SAMPLE Clause 

The SAMPLE clause allows for approximated SELECT query processing.

When data sampling is enabled, the query is not performed on all the data, but only on a certain fraction of data (sample). For example, if you need to calculate statistics for all the visits, it is enough to execute the query on the 1/10 fraction of all the visits and then multiply the result by 10.

Approximated query processing can be useful in the following cases:

  • When you have strict timing requirements (like \<100ms) but you can’t justify the cost of additional hardware resources to meet them.
  • When your raw data is not accurate, so approximation doesn’t noticeably degrade the quality.
  • Business requirements target approximate results (for cost-effectiveness, or to market exact results to premium users).

The features of data sampling are listed below:

  • Data sampling is a deterministic mechanism. The result of the same SELECT .. SAMPLE query is always the same.
  • Sampling works consistently for different tables. For tables with a single sampling key, a sample with the same coefficient always selects the same subset of possible data. For example, a sample of user IDs takes rows with the same subset of all the possible user IDs from different tables. This means that you can use the sample in subqueries in the IN clause. Also, you can join samples using the JOIN clause.
  • Sampling allows reading less data from a disk. Note that you must specify the sampling key correctly. For more information, see Creating a MergeTree Table.

For the SAMPLE clause the following syntax is supported:

SAMPLE Clause SyntaxDescription
SAMPLE kHere k is the number from 0 to 1.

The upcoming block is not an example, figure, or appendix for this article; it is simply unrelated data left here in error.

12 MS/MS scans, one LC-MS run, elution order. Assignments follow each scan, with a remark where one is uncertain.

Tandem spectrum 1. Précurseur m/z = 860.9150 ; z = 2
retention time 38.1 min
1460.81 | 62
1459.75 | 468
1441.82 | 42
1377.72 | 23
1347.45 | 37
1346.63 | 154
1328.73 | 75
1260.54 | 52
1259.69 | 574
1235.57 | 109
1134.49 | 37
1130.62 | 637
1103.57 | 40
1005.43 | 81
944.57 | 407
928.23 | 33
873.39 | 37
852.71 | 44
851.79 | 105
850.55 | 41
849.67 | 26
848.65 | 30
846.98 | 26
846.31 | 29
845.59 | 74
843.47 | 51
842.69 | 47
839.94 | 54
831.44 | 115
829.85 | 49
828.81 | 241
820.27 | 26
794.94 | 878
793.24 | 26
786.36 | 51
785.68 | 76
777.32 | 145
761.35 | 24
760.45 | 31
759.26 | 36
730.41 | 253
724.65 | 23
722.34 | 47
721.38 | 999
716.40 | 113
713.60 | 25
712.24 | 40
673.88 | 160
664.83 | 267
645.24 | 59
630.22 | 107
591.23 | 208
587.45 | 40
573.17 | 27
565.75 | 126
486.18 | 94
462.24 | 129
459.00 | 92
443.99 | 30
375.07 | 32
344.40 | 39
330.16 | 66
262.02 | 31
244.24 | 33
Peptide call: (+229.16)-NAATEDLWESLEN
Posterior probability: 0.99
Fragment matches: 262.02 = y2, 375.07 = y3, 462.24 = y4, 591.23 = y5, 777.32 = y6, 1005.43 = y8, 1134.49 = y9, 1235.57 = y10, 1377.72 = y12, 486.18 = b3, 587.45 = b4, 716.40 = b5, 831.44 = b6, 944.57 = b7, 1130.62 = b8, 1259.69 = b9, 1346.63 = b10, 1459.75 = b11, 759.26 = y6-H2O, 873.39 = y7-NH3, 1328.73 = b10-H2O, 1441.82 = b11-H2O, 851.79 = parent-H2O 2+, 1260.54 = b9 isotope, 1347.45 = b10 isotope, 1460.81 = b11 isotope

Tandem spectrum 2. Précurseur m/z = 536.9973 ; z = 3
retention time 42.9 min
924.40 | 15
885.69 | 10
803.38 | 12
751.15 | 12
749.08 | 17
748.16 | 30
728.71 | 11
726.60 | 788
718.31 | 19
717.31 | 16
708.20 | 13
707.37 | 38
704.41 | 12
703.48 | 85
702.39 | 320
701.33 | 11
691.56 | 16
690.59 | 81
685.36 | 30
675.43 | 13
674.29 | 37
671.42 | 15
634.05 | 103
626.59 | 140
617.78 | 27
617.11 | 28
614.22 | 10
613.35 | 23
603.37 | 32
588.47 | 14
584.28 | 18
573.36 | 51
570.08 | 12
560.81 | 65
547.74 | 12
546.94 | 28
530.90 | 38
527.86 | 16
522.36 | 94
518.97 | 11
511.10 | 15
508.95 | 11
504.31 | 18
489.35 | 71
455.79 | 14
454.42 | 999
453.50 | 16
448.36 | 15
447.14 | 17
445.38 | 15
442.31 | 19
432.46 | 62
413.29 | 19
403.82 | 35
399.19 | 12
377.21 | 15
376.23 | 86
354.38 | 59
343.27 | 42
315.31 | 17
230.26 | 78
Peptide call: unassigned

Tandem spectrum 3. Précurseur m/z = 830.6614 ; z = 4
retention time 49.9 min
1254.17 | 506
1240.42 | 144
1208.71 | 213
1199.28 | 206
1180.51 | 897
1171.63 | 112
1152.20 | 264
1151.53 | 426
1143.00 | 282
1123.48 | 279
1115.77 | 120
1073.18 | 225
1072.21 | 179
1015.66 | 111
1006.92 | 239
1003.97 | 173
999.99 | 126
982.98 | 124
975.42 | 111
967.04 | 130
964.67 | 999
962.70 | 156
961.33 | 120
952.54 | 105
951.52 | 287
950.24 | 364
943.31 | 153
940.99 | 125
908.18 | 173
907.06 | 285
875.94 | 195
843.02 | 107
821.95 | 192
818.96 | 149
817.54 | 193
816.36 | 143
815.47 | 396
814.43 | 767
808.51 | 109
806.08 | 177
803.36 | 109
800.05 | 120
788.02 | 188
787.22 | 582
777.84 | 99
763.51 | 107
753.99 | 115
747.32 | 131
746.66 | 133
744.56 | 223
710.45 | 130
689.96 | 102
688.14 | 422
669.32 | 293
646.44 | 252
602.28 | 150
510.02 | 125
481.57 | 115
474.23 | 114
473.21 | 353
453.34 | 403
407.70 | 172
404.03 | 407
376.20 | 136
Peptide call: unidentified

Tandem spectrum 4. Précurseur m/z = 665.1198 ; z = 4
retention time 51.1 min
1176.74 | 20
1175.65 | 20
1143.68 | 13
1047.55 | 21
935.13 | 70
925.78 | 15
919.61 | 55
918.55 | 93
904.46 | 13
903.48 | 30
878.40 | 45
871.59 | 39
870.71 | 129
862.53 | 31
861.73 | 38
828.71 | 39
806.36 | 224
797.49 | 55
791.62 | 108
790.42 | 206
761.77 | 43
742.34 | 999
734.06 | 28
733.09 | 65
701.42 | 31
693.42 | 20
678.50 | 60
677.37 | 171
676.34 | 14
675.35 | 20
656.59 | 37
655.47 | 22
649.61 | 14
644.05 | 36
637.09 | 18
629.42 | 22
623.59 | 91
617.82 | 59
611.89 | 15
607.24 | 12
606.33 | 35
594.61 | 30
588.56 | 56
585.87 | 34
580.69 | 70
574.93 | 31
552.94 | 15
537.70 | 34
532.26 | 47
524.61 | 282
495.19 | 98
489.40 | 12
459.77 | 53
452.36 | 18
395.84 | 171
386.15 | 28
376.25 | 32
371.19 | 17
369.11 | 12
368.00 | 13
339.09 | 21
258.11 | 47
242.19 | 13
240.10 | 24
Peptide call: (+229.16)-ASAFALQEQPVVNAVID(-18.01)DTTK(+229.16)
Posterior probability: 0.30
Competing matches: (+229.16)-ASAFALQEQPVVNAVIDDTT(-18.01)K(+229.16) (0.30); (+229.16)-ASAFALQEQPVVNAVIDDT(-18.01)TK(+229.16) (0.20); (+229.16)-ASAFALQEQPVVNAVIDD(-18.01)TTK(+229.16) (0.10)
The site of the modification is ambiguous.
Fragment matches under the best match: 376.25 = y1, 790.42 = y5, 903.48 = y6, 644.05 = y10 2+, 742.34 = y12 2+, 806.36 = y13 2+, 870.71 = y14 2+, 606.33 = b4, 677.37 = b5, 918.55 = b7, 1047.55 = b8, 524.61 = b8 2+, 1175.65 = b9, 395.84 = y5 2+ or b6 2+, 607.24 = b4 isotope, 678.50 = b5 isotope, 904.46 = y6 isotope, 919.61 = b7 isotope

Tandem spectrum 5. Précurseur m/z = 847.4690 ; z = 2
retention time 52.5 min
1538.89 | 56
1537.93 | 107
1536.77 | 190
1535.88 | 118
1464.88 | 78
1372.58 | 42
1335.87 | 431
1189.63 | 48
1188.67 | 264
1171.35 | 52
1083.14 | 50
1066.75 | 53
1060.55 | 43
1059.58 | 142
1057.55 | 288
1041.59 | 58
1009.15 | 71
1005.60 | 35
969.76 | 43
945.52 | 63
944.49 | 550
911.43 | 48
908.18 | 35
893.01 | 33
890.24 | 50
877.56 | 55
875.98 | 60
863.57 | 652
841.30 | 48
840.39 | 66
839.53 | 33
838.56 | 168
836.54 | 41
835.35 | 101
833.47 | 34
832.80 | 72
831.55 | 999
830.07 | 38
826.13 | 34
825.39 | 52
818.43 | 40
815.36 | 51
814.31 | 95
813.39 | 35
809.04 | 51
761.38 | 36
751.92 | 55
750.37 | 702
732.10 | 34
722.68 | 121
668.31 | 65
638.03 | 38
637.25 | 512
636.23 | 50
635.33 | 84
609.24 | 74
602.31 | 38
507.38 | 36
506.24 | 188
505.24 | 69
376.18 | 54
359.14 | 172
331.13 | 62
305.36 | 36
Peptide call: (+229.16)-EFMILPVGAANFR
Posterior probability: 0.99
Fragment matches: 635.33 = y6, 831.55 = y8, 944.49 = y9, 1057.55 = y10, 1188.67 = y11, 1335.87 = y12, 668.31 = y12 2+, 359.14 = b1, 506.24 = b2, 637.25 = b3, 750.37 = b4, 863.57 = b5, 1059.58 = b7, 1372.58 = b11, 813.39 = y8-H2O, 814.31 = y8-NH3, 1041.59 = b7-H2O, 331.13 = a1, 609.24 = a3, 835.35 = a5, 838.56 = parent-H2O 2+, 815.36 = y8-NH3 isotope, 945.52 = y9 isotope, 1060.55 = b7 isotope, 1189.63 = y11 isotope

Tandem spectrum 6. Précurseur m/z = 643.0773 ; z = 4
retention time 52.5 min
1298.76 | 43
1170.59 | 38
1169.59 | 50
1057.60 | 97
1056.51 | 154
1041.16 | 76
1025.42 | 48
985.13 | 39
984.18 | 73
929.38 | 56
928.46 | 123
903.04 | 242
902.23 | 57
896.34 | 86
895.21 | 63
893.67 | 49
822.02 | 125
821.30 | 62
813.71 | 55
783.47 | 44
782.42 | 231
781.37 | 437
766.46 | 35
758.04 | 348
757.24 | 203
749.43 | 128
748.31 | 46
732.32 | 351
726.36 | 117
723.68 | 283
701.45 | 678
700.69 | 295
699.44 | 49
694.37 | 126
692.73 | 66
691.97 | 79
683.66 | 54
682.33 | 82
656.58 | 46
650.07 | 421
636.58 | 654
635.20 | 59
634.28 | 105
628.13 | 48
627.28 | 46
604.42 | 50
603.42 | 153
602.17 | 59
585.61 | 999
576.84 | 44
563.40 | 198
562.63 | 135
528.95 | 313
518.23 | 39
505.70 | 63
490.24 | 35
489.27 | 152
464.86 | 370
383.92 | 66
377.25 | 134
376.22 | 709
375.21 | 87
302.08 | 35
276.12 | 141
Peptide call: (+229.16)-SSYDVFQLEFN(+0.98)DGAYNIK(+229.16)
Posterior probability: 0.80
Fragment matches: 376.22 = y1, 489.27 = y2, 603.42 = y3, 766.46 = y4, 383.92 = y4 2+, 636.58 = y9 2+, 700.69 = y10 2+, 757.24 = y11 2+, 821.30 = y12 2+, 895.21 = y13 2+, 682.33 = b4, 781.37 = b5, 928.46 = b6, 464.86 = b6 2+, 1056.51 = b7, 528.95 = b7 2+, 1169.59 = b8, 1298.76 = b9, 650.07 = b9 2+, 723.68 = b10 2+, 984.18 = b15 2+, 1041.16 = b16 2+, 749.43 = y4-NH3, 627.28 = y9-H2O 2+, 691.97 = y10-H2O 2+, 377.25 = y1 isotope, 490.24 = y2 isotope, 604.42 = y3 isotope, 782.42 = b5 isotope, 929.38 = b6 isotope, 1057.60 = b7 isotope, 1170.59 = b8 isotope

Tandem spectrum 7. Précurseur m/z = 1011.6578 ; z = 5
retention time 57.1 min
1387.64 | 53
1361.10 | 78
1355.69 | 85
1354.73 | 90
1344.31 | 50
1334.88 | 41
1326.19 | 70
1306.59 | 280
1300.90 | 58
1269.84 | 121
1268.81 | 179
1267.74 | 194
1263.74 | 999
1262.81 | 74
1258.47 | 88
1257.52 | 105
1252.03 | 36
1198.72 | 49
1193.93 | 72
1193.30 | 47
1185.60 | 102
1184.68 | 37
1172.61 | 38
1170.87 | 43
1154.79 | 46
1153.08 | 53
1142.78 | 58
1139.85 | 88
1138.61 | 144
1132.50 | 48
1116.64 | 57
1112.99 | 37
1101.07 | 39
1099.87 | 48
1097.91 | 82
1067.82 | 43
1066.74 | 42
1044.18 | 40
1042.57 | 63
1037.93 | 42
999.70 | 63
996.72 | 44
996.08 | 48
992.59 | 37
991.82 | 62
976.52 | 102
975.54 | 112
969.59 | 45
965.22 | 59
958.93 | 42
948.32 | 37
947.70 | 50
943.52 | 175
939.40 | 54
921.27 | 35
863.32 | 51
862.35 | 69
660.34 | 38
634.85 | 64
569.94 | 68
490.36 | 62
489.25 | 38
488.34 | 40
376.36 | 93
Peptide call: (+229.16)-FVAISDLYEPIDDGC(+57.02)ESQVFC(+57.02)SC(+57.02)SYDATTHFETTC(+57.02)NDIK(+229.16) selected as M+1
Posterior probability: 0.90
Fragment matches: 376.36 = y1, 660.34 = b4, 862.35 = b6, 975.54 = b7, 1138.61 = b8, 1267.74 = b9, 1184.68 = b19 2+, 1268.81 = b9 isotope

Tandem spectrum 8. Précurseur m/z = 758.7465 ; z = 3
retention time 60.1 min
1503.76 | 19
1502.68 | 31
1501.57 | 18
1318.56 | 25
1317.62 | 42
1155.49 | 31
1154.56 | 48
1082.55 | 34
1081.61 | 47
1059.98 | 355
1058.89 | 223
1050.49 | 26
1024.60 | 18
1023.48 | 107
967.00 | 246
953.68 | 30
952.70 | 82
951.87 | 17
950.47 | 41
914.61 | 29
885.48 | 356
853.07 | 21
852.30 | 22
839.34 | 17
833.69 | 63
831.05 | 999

The query is executed on k fraction of data. For example, SAMPLE 0.1 runs the query on 10% of data. Read moreSAMPLE nHere n is a sufficiently large integer.The query is executed on a sample of at least n rows (but not significantly more than this). For example, SAMPLE 10000000 runs the query on a minimum of 10,000,000 rows. Read moreSAMPLE k OFFSET mHere k and m are the numbers from 0 to 1.The query is executed on a sample of k fraction of the data. The data used for the sample is offset by m fraction. Read more

SAMPLE K 

Here k is the number from 0 to 1 (both fractional and decimal notations are supported). For example, SAMPLE 1/2 or SAMPLE 0.5.

In a SAMPLE k clause, the sample is taken from the k fraction of data. The example is shown below:

SELECT
    Title,
    count() * 10 AS PageViews
FROM hits_distributed
SAMPLE 0.1
WHERE
    CounterID = 34
GROUP BY Title
ORDER BY PageViews DESC LIMIT 1000

In this example, the query is executed on a sample from 0.1 (10%) of data. Values of aggregate functions are not corrected automatically, so to get an approximate result, the value count() is manually multiplied by 10.

SAMPLE N 

Here n is a sufficiently large integer. For example, SAMPLE 10000000.

In this case, the query is executed on a sample of at least n rows (but not significantly more than this). For example, SAMPLE 10000000 runs the query on a minimum of 10,000,000 rows.

Since the minimum unit for data reading is one granule (its size is set by the index_granularity setting), it makes sense to set a sample that is much larger than the size of the granule.

When using the SAMPLE n clause, you don’t know which relative percent of data was processed. So you don’t know the coefficient the aggregate functions should be multiplied by. Use the _sample_factor virtual column to get the approximate result.

The _sample_factor column contains relative coefficients that are calculated dynamically. This column is created automatically when you create a table with the specified sampling key. The usage examples of the _sample_factor column are shown below.

Let’s consider the table visits, which contains the statistics about site visits. The first example shows how to calculate the number of page views:

SELECT sum(PageViews * _sample_factor)
FROM visits
SAMPLE 10000000

The next example shows how to calculate the total number of visits:

SELECT sum(_sample_factor)
FROM visits
SAMPLE 10000000

The example below shows how to calculate the average session duration. Note that you don’t need to use the relative coefficient to calculate the average values.

SELECT avg(Duration)
FROM visits
SAMPLE 10000000

SAMPLE K OFFSET M 

Here k and m are numbers from 0 to 1. Examples are shown below.

Example 1

SAMPLE 1/10

In this example, the sample is 1/10th of all data:

[++------------]

Example 2

SAMPLE 1/10 OFFSET 1/2

Here, a sample of 10% is taken from the second half of the data.

[------++------]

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